High energy costs also consume a significant amount
of government spending through subsidy programs.                                                              Home Heating Costs
In 2005/06, the Territorial Power Support Program
(TPSP) cost the GNWT $8.3 million, while petroleum                                  Natural Gas $8.47/GJ - Norman
                                                                                                Wells
product subsidies cost another $1.1 million. The Hous-
ing Corporation also spent $11.6 million to subsidize                                        Wood Pellets $5.50/40lb

heat and electricity costs for tenants in 2,300 public                                                 Softwood $300/cord
housing units.
                                                                                     Natural Gas $20.51/GJ - Inuvik

Home Heating                                                                                             Fuel Oil $0.85/litre
Heating oil, natural gas, propane, firewood, and wood
pellets are used to heat homes in the NWT. Fuel oil is                                                  Propane $0.58/litre

the most common because of its reliability and until re-                                                 Fuel Oil $1.00/litre
cently, its price. Wood is widely used for home heating
but rarely without another source such as heating oil                                             Electricity $0.16/kWh

or propane. Natural gas is used only in Norman Wells
                                                                                                                                     0             3        6       9        12      15       18
and Inuvik. The adjacent figure shows home heating
                                                                                                                                    Cost in Cents per kWh of Heat
costs per kWh of heat and considers the efficiencies
of typical new furnaces and wood pellet stoves (78%)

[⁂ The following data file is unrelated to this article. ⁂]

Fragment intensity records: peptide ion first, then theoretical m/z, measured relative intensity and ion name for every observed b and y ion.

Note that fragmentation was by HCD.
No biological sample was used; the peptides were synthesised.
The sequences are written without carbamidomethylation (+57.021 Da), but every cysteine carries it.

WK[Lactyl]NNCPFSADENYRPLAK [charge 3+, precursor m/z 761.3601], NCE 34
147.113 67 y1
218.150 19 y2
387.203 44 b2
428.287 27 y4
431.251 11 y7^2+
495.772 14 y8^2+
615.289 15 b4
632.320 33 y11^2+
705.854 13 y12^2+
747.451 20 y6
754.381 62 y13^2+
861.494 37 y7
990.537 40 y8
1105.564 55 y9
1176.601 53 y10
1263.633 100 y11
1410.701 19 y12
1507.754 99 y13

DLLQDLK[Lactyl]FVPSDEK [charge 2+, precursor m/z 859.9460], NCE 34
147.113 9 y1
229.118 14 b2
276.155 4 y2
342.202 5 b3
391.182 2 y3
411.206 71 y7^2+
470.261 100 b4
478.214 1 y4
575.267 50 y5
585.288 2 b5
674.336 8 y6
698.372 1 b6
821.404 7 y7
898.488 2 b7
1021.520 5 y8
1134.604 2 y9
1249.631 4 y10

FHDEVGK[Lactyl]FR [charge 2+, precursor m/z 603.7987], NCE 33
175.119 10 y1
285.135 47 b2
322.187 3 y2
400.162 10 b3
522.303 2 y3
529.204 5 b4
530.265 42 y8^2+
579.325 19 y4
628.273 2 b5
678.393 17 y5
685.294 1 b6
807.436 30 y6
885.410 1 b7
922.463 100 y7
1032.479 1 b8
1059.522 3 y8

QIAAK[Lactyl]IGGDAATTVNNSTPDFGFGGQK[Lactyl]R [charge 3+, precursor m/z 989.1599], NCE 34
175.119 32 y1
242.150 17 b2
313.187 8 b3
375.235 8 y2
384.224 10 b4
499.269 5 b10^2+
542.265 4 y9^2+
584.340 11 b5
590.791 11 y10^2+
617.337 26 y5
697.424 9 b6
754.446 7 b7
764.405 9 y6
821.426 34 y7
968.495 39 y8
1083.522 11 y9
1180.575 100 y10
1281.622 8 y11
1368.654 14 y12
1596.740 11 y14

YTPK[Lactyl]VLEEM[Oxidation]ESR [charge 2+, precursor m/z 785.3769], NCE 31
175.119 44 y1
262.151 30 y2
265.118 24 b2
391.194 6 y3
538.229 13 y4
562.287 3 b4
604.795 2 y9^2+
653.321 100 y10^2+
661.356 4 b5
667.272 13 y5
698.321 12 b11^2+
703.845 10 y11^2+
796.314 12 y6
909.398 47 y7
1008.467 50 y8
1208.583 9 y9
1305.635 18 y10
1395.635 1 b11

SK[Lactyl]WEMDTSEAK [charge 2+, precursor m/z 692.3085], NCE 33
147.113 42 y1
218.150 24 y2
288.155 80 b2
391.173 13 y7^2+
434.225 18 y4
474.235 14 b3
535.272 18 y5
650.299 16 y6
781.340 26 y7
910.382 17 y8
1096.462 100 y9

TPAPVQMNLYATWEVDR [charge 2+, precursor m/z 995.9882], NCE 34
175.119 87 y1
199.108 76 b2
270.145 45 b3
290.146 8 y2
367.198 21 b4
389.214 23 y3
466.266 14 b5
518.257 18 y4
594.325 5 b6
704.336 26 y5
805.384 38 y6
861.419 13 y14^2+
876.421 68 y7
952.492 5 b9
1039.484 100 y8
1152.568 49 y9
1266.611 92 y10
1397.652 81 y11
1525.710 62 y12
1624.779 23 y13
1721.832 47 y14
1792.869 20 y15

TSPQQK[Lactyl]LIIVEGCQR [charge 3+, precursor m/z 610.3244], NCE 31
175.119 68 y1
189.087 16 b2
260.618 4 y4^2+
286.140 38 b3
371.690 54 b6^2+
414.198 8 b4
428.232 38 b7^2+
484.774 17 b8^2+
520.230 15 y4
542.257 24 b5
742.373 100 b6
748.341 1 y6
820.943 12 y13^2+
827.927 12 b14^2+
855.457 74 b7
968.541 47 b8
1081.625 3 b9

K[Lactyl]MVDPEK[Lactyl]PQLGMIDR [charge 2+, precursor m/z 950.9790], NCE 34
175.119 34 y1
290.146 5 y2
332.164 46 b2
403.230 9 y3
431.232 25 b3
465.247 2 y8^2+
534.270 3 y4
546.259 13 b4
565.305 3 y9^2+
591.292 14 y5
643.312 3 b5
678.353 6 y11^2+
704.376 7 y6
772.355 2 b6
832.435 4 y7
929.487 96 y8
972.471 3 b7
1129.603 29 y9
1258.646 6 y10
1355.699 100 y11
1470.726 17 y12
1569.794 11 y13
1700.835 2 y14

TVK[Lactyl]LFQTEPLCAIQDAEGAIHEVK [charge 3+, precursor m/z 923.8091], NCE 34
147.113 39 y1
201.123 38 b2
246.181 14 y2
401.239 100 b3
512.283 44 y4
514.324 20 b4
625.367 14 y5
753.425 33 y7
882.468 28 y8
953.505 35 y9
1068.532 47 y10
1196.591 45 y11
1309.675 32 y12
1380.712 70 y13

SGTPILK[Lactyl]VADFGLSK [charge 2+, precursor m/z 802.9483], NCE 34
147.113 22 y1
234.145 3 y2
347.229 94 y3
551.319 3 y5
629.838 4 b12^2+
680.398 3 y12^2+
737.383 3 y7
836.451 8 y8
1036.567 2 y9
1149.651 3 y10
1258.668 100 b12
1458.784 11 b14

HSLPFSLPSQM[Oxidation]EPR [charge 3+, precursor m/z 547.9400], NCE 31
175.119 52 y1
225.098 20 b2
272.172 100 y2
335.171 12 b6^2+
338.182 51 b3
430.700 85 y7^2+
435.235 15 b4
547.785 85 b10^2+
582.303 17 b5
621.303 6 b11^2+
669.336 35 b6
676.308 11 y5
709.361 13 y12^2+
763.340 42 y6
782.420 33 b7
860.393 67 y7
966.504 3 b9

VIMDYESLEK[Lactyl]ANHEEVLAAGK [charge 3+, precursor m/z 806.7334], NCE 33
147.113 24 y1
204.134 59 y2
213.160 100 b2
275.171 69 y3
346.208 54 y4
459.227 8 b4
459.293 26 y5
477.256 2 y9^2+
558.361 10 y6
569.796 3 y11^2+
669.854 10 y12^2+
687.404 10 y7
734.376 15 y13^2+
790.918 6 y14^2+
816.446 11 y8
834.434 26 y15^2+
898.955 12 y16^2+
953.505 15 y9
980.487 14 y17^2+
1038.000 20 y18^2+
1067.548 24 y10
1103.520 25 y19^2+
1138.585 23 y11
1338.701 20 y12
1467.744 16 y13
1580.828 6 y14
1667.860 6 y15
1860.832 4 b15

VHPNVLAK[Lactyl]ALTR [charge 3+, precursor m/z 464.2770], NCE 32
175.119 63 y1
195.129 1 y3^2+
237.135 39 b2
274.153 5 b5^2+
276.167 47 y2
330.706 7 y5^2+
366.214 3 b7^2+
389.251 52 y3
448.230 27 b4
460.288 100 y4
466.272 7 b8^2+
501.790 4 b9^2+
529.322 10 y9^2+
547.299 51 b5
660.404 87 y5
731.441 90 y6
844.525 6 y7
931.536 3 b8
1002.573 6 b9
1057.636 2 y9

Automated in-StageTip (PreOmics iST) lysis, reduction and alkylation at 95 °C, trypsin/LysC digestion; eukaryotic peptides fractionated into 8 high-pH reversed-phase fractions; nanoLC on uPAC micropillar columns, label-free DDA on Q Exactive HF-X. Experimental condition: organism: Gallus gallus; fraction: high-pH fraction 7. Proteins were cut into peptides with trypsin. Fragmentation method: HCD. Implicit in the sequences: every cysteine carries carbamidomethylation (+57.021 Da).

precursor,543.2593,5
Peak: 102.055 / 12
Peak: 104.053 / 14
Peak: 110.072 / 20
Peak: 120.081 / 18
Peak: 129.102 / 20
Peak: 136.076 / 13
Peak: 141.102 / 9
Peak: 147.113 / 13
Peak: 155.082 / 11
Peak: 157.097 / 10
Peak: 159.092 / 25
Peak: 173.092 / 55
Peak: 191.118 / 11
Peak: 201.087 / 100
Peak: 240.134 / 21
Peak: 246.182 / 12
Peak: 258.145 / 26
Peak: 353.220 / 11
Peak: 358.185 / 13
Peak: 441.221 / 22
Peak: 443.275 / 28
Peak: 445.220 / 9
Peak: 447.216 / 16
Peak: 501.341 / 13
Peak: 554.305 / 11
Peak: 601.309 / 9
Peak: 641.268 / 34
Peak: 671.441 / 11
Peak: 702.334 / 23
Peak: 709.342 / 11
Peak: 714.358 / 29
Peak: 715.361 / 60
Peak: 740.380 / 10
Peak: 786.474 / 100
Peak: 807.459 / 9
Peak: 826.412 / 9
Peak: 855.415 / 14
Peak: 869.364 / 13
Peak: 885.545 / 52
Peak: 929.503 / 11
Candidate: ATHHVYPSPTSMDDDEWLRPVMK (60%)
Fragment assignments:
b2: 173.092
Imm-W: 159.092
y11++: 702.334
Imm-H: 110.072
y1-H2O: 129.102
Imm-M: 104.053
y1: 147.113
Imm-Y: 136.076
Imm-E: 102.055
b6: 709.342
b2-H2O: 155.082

and regular wood stoves (63%).

Electricity                                                                                            Monthly Power Bill for 700 kWh of Electricity
Isolated grids, a lack of economies of scale,                          $800
and transportation costs all contribute to high
                                                                       $700
electricity rates in the NWT. In many communi-
ties, diesel is still the most reliable and the least                  $600
                                                        Monthly Cost




expensive source of electricity. Where diesel is                       $500
the main source of power, it is estimated to ac-                       $400
count for 30-35% of electrical costs: between
                                                                       $300
18 and 33 cents per kWh in 2006/07 depending
on the community. The adjacent chart shows                             $200

typical monthly costs for electricity in select                        $100
locations. Communities are subsidized to the                             $0
Yellowknife rate through the Territorial Power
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                                                                                                                                                    (867) 920-3274
                                                                                                                                           www.nwtenergyplanning.ca